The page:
On top of rethinking the way USY creates programs, last year, USY also cut membership fees for its individual members, a cost that was absorbed by the synagogue. Synagogues now pay just one fee to have all of its members be associated with the national organization. “I think we had some pretty good success with [cutting fees] this year,” Marder said. USY would not provide specifics to JTA but did say the organization is not losing money because of the pay structure change.
At the end of United Synagogue of Conservative Judaism’s fiscal year in 2022, the parent organization of USY reported that they collected a little over $6.3 million in membership dues, around a $45,000 increase from 2021. But that is still a drop from 2019, when United Synagogue collected over $7 million dollars in membership fees. Despite a recent increase in collected membership fees, the organization did see a stark decline in membership fees between 2019 and 2022, according to published figures.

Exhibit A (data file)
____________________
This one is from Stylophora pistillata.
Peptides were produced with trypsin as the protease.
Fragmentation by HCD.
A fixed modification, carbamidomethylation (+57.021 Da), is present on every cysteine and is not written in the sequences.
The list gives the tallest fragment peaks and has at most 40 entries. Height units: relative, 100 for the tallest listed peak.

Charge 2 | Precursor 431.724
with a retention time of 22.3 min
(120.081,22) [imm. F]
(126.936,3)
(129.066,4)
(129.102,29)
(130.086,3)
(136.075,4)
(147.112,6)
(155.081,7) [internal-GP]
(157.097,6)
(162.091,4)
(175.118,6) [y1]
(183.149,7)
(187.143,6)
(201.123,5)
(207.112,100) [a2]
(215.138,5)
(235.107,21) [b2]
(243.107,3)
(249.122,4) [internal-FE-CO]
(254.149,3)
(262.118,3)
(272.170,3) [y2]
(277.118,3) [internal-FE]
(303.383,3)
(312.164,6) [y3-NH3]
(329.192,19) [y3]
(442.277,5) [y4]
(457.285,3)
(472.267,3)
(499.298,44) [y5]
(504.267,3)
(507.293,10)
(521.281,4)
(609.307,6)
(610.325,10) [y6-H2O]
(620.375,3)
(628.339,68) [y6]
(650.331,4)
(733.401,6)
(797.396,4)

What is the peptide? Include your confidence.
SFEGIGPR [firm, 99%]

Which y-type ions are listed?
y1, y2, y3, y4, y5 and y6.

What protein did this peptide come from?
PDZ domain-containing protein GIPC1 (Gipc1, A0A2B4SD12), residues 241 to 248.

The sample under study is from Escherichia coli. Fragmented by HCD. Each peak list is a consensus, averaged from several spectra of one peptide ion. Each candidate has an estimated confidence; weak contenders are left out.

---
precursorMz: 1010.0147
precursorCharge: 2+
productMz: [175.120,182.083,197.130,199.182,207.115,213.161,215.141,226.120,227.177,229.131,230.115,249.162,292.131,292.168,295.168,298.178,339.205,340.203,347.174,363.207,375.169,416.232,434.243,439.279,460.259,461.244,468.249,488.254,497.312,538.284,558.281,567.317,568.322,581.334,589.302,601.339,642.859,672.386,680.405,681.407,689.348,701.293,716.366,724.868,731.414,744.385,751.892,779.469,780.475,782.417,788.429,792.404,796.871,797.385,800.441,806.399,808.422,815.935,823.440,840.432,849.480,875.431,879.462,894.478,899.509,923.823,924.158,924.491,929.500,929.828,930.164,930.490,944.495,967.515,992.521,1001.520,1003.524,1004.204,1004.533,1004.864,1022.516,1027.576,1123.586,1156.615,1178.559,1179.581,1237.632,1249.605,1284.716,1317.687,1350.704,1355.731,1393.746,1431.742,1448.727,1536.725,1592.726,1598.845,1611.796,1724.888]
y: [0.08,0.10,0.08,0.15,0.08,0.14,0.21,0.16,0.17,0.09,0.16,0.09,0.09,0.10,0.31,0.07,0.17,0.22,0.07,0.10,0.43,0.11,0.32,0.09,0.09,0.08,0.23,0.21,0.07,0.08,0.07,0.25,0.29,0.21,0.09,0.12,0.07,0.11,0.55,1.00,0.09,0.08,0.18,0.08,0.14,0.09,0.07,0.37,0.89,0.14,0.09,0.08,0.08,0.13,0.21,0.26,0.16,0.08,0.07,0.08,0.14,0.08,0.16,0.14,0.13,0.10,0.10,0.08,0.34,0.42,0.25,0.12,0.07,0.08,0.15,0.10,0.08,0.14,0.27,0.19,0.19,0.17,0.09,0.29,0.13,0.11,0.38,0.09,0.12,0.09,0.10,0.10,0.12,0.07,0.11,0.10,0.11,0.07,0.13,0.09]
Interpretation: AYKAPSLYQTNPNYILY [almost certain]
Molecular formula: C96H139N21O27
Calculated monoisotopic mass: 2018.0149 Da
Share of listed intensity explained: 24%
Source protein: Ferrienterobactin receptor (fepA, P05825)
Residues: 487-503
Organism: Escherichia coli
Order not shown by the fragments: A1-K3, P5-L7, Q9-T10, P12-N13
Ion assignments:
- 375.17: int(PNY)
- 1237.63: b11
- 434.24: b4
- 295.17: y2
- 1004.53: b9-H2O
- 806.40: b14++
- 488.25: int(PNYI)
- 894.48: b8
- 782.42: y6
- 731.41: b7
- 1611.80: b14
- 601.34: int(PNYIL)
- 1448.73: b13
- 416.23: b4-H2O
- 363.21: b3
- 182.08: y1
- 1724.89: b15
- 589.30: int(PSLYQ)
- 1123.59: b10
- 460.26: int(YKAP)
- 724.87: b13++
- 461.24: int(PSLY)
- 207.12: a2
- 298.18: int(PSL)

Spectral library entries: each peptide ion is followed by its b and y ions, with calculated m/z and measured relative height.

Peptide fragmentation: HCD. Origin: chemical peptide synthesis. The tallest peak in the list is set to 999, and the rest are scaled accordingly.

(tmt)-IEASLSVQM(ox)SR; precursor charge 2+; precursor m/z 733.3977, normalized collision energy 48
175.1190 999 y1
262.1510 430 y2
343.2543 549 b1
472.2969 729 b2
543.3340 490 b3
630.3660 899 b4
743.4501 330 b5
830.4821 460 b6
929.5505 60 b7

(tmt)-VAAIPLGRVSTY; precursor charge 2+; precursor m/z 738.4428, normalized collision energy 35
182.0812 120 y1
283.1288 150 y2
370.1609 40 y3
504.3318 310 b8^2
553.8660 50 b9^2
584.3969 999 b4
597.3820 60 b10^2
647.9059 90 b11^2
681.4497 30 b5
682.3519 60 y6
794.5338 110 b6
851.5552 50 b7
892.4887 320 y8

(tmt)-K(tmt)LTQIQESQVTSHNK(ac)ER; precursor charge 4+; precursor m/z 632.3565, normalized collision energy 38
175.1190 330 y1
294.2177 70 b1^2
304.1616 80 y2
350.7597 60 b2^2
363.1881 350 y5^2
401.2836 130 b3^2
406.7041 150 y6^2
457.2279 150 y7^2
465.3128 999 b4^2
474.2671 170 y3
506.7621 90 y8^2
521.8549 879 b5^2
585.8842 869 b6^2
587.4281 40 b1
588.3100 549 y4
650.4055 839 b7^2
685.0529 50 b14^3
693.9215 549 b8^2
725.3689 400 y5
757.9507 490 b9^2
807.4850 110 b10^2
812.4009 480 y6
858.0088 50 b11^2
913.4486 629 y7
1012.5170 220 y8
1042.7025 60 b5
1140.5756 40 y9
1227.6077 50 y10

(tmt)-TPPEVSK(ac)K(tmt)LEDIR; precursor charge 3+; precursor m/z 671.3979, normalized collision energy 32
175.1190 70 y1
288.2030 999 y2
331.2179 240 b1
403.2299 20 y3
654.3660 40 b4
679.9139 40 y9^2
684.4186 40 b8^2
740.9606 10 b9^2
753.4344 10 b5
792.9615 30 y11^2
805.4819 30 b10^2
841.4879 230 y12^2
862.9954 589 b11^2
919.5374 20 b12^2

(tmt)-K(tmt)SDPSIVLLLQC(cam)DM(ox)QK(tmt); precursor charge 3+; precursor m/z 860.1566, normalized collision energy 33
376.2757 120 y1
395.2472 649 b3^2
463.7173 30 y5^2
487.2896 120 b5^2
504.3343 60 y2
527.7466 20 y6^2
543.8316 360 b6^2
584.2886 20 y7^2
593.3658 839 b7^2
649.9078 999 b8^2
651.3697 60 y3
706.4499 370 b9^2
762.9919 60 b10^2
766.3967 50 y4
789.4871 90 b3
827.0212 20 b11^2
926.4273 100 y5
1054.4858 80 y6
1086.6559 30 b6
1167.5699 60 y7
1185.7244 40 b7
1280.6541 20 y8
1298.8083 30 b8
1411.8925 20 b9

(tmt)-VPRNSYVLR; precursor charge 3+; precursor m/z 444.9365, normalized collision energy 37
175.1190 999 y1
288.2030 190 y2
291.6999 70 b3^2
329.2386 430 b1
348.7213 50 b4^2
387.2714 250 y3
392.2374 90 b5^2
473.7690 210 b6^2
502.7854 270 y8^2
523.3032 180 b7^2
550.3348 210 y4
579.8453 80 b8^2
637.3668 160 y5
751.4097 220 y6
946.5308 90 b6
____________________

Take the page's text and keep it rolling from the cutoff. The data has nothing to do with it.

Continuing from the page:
Nevertheless, Glazer provided statistics that show membership growing. In March of 2018, USY recorded 5,138 members from 3rd grade to 12th grade. In June of 2020, USY recorded 4,408 members across those same demographics. From 2020 to their members now, they recorded an increase of about 3800 members as they now record having over 8,200 members.
Membership numbers are on the rise, but USY is having struggles with staff shortages, a large cause of reduced programming. Marder said that of the 12 regional staff members, only eight work full-time. With 15 active regions, supporting each region equally is a challenge. For regional overnight events this year, many nearby regions combined their events so more attention from staff and youth leaders could be put into the events.